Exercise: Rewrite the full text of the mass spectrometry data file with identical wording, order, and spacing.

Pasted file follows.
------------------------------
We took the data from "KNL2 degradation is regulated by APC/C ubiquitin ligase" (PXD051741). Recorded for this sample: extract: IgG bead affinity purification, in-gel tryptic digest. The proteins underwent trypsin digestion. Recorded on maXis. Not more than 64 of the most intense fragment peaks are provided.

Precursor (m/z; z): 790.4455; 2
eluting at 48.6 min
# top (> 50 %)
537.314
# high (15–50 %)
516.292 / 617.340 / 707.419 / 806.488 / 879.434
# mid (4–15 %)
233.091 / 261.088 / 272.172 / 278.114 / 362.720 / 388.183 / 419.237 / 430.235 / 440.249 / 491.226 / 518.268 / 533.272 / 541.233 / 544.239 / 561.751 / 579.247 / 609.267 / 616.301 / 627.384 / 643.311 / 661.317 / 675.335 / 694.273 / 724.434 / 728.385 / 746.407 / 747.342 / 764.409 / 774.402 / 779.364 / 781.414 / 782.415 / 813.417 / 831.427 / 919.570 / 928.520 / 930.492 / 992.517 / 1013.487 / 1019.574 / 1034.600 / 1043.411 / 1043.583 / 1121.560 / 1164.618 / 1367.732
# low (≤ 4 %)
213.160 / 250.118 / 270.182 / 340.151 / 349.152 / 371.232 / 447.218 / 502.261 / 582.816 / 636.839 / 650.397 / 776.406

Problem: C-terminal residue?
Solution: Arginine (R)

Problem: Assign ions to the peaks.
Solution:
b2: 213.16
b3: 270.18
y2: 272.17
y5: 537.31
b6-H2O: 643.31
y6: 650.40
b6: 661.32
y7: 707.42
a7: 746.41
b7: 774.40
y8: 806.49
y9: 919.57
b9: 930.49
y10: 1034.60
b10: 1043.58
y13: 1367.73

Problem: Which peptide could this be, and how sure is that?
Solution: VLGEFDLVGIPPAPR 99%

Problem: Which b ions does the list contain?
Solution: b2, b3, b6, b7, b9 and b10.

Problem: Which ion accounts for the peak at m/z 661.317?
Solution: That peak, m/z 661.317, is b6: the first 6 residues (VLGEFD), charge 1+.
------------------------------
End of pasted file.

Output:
We took the data from "KNL2 degradation is regulated by APC/C ubiquitin ligase" (PXD051741). Recorded for this sample: extract: IgG bead affinity purification, in-gel tryptic digest. The proteins underwent trypsin digestion. Recorded on maXis. Not more than 64 of the most intense fragment peaks are provided.

Precursor (m/z; z): 790.4455; 2
eluting at 48.6 min
# top (> 50 %)
537.314
# high (15–50 %)
516.292 / 617.340 / 707.419 / 806.488 / 879.434
# mid (4–15 %)
233.091 / 261.088 / 272.172 / 278.114 / 362.720 / 388.183 / 419.237 / 430.235 / 440.249 / 491.226 / 518.268 / 533.272 / 541.233 / 544.239 / 561.751 / 579.247 / 609.267 / 616.301 / 627.384 / 643.311 / 661.317 / 675.335 / 694.273 / 724.434 / 728.385 / 746.407 / 747.342 / 764.409 / 774.402 / 779.364 / 781.414 / 782.415 / 813.417 / 831.427 / 919.570 / 928.520 / 930.492 / 992.517 / 1013.487 / 1019.574 / 1034.600 / 1043.411 / 1043.583 / 1121.560 / 1164.618 / 1367.732
# low (≤ 4 %)
213.160 / 250.118 / 270.182 / 340.151 / 349.152 / 371.232 / 447.218 / 502.261 / 582.816 / 636.839 / 650.397 / 776.406

Problem: C-terminal residue?
Solution: Arginine (R)

Problem: Assign ions to the peaks.
Solution:
b2: 213.16
b3: 270.18
y2: 272.17
y5: 537.31
b6-H2O: 643.31
y6: 650.40
b6: 661.32
y7: 707.42
a7: 746.41
b7: 774.40
y8: 806.49
y9: 919.57
b9: 930.49
y10: 1034.60
b10: 1043.58
y13: 1367.73

Problem: Which peptide could this be, and how sure is that?
Solution: VLGEFDLVGIPPAPR 99%

Problem: Which b ions does the list contain?
Solution: b2, b3, b6, b7, b9 and b10.

Problem: Which ion accounts for the peak at m/z 661.317?
Solution: That peak, m/z 661.317, is b6: the first 6 residues (VLGEFD), charge 1+.